Live Music: Michael Jackson tribute; Flynt Flossy and Turquoise Jeep; Turnpike Troubadours; Patois Counselors

Great shows to check out this week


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RAP | Flynt Flossy and Turquoise Jeep
w/ Sexbruise?
Wed. June 14
10 p.m.
$13/adv., $15/door
Pour House

Purveyors of perfect viral videos Flynt Flossy and his label Turquoise Jeep Records know how to have a good time. They bestowed upon the internet now-hallowed works like "Fried or Fertilized," "Treat Me Like a Pirate," and "Lemme Smang It." The buoyant beats and giddy rhymes make each song a different brand of bad day pick-me-up meds. And, sadly, no City Paper writer will do those videos justice — you gotta look them up. "I've always been an unorthodox kind of dude," says rapper/label founder Flynt Flossy. "I have to create my own kind of genre." He's always using his eccentricities to make odd and irresistible music, along with the rest of his record label. Jeep co-founder Watchyamacallit and new crew member Pierre Cashmere will take the stage with Flossy to perform a few new originals along with the classic green screen theme songs that made them popular. Cashmere's new track "Tickle Ya Kneecap" is proof that it's all the right kind of absurd, and a great look at their collaborations. Cashmere comes out of the gate with words that dance out of his jaw, then Flossy comes in to deliver the near perfect lyric "straight freak and she keep a good convo/ and she watch cartoons, what a good combo." It's their world, but it's one that anyone can visit at any time. Also on deck is the much (*much*) anticipated return of local electro-funk wizards, Sexbruise?. —Heath Ellison WEDNESDAY

  • Jonathan Boncek file photo

TRIBUTE | Living Off the Wall: The Music of Michael Jackson
w/ Charlton Singleton, Quiana Parler, & Friends
Fri. June 9
8 p.m.
$17/students, $22/public
Charleston Music Hall

After the Charleston Jazz Orchestra's Charlton Singleton put on a sold-out tribute show for Prince at the Music Hall, there was really only one way to go bigger: The King of Pop. So along with singer Quiana Parler and a crack band of local musicians, Singleton will do just that. The only issue after deciding on the artist was what to leave out. "There's the hits that he had with the Jacksons, all of the solo stuff from Thriller, and beyond," Singleton says. "There's so much that you could play for four or five hours. We'll be doing pieces that everybody will know from his most popular albums, and I tried to divide it up as much as possible, but there's always going to be a song someone feels like we left out. But when you have, say, 11 songs on an album and nine of them were hits, which ones do you choose?" —Vincent Harris FRIDAY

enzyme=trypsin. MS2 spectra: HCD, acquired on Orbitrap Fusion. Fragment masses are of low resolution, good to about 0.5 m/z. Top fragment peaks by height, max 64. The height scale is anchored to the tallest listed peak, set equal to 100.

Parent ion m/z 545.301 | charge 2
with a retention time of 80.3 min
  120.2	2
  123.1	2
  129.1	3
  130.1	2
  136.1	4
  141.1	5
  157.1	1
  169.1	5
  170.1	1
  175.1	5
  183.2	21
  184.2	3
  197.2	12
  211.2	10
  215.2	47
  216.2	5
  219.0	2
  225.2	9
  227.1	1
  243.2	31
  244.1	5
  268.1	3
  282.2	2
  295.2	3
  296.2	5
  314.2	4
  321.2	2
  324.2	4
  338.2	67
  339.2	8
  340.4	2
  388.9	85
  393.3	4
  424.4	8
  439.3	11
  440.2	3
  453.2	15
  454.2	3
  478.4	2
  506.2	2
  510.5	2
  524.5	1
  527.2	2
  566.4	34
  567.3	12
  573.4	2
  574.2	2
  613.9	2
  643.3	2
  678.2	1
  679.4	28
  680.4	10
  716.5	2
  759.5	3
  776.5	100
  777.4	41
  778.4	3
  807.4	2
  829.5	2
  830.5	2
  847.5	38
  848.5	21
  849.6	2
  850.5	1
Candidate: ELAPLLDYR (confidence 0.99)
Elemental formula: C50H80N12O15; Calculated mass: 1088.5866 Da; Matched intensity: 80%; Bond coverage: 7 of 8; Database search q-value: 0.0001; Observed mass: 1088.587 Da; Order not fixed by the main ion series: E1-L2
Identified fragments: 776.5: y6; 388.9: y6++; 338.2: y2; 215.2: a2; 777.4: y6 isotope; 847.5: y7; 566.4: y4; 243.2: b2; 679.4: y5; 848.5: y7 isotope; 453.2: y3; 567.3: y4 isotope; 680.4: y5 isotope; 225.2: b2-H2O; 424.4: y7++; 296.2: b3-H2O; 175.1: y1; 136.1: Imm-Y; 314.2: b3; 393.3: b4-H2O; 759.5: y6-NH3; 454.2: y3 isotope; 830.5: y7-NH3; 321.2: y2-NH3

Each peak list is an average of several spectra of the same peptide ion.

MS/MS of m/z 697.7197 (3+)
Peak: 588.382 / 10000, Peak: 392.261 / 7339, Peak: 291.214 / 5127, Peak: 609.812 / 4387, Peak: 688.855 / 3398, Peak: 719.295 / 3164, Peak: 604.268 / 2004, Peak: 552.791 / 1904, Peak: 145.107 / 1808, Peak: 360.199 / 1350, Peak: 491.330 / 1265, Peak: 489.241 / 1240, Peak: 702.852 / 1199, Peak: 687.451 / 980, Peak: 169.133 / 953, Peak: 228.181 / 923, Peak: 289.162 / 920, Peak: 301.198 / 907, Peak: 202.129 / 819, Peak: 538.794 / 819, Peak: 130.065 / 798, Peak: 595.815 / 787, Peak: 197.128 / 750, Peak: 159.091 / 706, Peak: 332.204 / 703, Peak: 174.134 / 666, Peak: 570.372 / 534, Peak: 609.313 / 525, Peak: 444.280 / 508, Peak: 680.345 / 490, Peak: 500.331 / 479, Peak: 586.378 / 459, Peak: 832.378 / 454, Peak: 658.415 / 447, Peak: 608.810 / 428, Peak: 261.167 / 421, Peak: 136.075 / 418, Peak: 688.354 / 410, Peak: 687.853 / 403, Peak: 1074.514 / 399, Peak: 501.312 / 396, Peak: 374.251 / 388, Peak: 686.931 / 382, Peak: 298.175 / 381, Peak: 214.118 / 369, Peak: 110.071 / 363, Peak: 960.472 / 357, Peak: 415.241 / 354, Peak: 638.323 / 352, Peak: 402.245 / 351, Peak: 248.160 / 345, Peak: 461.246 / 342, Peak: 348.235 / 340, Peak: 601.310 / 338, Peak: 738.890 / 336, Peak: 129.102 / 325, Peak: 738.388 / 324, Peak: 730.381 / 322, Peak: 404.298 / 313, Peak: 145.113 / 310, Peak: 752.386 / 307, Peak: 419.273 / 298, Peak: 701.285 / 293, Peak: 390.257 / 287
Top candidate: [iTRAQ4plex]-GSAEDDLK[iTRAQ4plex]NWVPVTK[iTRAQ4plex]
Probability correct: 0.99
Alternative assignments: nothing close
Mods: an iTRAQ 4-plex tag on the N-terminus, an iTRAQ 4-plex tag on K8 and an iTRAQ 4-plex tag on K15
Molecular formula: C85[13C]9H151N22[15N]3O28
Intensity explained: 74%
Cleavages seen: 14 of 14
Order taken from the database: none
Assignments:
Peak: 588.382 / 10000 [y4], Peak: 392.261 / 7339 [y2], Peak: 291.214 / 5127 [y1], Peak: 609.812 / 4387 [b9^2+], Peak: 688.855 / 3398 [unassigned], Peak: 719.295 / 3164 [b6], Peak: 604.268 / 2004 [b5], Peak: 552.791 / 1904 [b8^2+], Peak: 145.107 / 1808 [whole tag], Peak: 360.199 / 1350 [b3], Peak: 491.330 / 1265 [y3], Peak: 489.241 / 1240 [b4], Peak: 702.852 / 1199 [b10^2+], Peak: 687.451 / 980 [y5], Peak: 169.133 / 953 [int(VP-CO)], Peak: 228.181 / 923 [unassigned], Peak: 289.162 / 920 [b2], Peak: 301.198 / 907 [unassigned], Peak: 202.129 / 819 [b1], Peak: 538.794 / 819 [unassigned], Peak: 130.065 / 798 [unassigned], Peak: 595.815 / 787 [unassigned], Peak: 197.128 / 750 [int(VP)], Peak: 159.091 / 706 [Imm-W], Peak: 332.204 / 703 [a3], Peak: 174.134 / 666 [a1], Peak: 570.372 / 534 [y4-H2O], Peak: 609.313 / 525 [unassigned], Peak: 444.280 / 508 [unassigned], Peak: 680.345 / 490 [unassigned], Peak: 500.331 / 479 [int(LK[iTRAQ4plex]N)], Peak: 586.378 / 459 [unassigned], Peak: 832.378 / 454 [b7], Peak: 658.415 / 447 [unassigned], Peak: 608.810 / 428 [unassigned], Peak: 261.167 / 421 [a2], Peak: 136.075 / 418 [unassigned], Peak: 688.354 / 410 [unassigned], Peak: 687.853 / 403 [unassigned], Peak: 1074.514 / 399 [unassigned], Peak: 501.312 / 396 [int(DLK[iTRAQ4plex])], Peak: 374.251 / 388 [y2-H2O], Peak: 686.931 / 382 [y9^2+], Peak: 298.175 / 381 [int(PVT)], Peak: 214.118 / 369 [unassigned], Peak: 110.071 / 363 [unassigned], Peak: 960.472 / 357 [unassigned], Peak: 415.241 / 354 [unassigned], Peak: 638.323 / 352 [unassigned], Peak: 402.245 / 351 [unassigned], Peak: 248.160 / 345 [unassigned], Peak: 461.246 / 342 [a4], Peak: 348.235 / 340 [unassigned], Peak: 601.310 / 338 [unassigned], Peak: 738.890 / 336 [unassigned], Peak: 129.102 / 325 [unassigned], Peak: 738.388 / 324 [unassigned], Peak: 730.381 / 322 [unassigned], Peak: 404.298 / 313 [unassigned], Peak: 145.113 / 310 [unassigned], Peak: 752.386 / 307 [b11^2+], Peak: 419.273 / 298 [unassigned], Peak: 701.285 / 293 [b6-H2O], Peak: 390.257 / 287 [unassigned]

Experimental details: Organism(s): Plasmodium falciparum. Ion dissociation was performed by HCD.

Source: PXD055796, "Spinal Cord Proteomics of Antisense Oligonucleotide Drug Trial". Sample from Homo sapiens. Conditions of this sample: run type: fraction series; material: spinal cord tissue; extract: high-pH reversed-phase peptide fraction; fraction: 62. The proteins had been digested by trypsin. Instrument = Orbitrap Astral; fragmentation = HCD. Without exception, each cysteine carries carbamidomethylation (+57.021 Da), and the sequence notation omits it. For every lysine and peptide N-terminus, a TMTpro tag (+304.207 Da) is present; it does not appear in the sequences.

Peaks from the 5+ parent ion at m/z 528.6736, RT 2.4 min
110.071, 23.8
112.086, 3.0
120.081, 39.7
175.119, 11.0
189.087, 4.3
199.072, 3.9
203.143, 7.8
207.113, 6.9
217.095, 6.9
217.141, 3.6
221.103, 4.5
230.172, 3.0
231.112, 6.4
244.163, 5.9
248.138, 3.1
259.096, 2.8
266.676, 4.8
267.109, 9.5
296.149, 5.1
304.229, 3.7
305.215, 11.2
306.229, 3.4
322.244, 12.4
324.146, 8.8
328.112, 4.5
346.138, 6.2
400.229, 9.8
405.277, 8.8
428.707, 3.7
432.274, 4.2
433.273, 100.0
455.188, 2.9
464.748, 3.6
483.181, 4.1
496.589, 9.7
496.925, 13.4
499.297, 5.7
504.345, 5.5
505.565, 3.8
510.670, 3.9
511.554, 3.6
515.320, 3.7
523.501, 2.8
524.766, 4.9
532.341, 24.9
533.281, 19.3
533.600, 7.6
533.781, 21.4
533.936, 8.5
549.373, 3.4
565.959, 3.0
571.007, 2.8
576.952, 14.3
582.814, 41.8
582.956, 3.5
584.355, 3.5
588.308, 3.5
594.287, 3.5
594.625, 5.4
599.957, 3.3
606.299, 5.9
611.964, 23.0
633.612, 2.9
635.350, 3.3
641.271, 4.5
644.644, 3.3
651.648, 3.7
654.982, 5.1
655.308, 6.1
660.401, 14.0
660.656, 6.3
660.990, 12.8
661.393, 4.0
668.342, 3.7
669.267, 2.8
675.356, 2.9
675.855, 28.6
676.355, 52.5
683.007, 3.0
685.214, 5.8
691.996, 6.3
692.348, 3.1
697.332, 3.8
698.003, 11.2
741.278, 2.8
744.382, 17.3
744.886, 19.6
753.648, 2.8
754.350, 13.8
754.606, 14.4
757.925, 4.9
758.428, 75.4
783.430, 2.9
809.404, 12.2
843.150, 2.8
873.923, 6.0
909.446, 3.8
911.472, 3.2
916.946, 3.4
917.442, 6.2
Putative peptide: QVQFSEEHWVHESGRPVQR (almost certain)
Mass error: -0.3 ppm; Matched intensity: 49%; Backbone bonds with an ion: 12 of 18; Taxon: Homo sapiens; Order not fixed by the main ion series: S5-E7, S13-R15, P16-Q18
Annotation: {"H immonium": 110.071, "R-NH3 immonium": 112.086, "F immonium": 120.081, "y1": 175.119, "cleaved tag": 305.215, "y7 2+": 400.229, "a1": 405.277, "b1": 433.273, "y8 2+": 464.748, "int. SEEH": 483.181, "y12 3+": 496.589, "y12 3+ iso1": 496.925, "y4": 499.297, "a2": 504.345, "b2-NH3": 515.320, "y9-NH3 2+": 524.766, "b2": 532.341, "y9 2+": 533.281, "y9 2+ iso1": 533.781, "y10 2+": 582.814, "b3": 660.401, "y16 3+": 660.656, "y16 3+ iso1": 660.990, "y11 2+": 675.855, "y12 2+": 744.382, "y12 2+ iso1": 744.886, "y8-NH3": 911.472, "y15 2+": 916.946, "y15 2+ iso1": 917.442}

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EXPERIMENTAL ROCK | Patois Counselors
w/ Konvoi and Vanity Plates
Sat. Jun. 10
8 p.m.
Tin Roof

You might hear a name like "Patois Counselors" and think that you're dealing with a Cajun band or some kind of old-school ska outfit, but neither comparison could be further from the truth. The Counselors are a loud, fuzz-coated, jittery blend of pure noise. There are certainly some precedents for the unruly chaos on their debut self-titled seven-inch, and they're all from wildly different places during the same era. There are the whiny, outmoded keyboard squiggles that recall early Pere Ubu. There are the nervous, shaky neuroses in the vocals that bring to mind Talking Heads. And the bouncing, stiff-spined rhythms come straight from second-wave British punk bands like the Jam or the Vibrators or Gang of Four. The band seems to acknowledge this debt by listing the release date of the record as "January 1st, 1983," but despite the throwback ingredients, they've still created a compellingly paranoid slab of lease-breaking experimental rock. —Vincent Harris SATURDAY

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COUNTRY| Turnpike Troubadours
Wed. June 14
6 p.m.
The Windjammer

The Turnpike Troubadours hearken back to that point in the early 1970s when artists like Graham Parsons and the Eagles blended rock and country influences to create something that wasn't entirely new, but that also hadn't existed before. These days, their delicate instrumentation and sweet-as-honey harmony vocals might be classified under the increasingly broad "Americana" umbrella, but don't tell that to the country charts. Despite the throwback sound, the Troubadours have actually been one of the more commercially successful country music bands of the past five or six years, landing their last two albums in the Billboard Country Albums Top 20 and going as high as No. 3 with their 2015 self-titled release. You may not hear their real-as-aged-denim sound on mainstream radio anytime soon, but the fact that they've moved more than 100,000 albums in a digital age has got to mean something, right? With artists like Sturgill Simpson and Chris Stapleton on the rise, the next Troubadours album might take them even higher. —Vincent Harris WEDNESDAY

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